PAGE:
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Hyflux restructuring negative for creditors: Moody's
HYFLUX'S restructuring, which may include a combination of haircuts, debt maturity extension, or interest rates adjustments, could lead to financial losses for creditors, Moody's Investors Service said in a research report released on Friday.
On May 22, the water project developer had applied for court protection to facilitate the restructuring of its S$1.5 billion debt. The company also announced that it plans to skip the upcoming coupon interest payment on its S$500 million perpetual securities.
Analysts from Moody's noted that Hyflux's creditors include about 30 financial institutions, most of which are Singapore branches and subsidiaries of foreign banks; and that these institutions, along with other investors could suffer loses on their Hyflux exposures.
"The company has a large amount of secured debt, which heightens the risk to its unsecured creditors," Moody's said.
As the credit-ranking firm points out, Hyflux's loans and borrowings are dominated by banks - 68 per cent of Hyflux's debt is unsecured, of which 51 per cent is in the form of unsecured bank loans.
In addition, Maybank Singapore and its related entities are likely to be one of Hyflux's key secured creditors, Moody's noted. In 2013, Maybank had agreed to provide an 18-year, S$720 million financing facility to a Hyflux project called Tuaspring, a desalination and electricity generation plant in Singapore.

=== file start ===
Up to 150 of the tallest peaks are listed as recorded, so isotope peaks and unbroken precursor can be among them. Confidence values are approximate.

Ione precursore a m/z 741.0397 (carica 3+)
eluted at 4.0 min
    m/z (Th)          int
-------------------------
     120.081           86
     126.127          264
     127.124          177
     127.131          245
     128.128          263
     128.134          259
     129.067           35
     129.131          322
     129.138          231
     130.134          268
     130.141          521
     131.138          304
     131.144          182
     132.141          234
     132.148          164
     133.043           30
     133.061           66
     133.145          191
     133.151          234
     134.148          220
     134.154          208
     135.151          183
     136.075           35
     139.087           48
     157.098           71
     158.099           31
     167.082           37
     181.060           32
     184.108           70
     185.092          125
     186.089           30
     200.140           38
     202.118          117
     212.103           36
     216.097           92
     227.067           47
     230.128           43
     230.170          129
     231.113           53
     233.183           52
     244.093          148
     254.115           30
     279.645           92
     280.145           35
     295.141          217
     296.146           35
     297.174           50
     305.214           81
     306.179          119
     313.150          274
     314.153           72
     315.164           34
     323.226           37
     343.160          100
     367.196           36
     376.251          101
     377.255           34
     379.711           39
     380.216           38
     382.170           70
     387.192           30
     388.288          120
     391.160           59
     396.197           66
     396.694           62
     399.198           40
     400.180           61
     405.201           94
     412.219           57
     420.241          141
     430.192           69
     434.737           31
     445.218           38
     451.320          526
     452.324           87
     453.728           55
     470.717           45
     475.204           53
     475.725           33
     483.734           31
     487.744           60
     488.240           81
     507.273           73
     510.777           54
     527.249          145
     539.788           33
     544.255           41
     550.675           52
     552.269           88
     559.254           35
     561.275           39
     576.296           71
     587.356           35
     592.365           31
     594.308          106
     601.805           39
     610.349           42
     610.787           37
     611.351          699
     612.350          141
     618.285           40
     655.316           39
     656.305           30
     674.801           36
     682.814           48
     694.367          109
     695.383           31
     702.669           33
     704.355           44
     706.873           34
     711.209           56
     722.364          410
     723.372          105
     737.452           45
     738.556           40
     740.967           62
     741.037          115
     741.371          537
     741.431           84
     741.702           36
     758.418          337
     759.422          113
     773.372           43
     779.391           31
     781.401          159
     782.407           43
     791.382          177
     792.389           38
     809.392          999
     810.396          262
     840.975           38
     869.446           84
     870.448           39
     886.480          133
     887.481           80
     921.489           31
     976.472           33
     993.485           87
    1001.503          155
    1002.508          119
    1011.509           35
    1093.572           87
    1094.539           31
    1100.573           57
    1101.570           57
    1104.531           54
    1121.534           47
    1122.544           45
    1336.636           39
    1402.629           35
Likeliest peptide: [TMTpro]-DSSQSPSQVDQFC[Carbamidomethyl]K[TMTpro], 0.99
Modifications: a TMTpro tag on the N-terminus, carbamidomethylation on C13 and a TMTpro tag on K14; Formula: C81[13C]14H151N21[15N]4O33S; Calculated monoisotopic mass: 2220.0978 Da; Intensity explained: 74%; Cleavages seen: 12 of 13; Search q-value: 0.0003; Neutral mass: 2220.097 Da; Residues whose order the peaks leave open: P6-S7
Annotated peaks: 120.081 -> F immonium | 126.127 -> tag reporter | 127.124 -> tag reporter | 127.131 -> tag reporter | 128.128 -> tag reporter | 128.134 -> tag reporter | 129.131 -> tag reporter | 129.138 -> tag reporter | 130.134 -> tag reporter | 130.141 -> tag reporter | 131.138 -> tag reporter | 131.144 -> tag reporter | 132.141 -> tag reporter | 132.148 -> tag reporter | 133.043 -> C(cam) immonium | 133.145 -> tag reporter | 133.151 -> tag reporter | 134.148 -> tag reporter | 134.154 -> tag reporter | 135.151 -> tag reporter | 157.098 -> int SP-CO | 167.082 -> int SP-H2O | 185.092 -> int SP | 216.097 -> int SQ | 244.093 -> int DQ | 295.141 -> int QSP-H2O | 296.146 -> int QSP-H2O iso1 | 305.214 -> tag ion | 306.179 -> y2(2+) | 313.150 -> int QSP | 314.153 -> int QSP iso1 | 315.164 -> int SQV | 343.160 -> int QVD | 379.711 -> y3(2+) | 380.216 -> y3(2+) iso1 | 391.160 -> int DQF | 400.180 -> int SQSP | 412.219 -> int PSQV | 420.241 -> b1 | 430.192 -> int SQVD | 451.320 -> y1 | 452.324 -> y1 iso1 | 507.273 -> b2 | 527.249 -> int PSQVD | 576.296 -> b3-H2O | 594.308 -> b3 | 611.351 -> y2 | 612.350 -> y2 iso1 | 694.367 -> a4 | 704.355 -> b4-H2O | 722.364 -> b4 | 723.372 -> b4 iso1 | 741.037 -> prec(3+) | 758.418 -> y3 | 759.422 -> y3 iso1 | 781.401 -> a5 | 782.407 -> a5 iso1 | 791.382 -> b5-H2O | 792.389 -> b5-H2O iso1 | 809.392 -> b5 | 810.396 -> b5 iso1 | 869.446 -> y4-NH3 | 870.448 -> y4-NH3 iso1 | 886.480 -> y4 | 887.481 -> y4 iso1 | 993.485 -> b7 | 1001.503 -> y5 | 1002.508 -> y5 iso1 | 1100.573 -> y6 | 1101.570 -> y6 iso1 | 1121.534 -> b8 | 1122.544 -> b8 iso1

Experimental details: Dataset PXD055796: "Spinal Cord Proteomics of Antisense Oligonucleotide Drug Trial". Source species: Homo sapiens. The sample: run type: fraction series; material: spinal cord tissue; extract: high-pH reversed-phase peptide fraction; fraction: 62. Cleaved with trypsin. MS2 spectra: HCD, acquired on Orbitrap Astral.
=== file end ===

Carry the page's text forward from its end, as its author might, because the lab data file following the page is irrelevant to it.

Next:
"The loss-making Tuaspring project has become the centre of Hyflux’s problems because low electricity prices have dampened its electricity generation revenue. At the same time, Tuaspring’s desalinated water output will continue to be in demand in Singapore, which still relies on imported water to meet its total water needs."
On this note, Moody's analysts believe that potential losses to Maybank should be limited.
"We assume that most or all of Maybank’s exposure is secured by the Tuaspring project or related cash-flow receivables, or both. This should mitigate losses for Maybank in a worst-case scenario where Hyflux goes into bankruptcy," the analysts said.
They added that Hyflux's problems are related to large debt and excess capacity in Singapore's power generation sector that keeps electricity prices depressed.
Nonetheless, noting that most of Singapore's largest power generating companies have strong shareholders with diversified portfolios, Moody's analysts do not view Hyflux's problems as being symptomatic of an industry-wide deterioration in the asset quality of banks' loans to other large infrastructures companies in Singapore.
Moreover, these companies' power assets were mostly commissioned years ago, implying that debt load on these projects should be more manageable compared against Tuaspring which was commissioned in 2015, Moody's said.
"The risk that they would follow Hyflux’s restructuring path is low," the analysts said.
Shares in Hyflux have been suspended and last traded at S$0.21 apiece on May 18.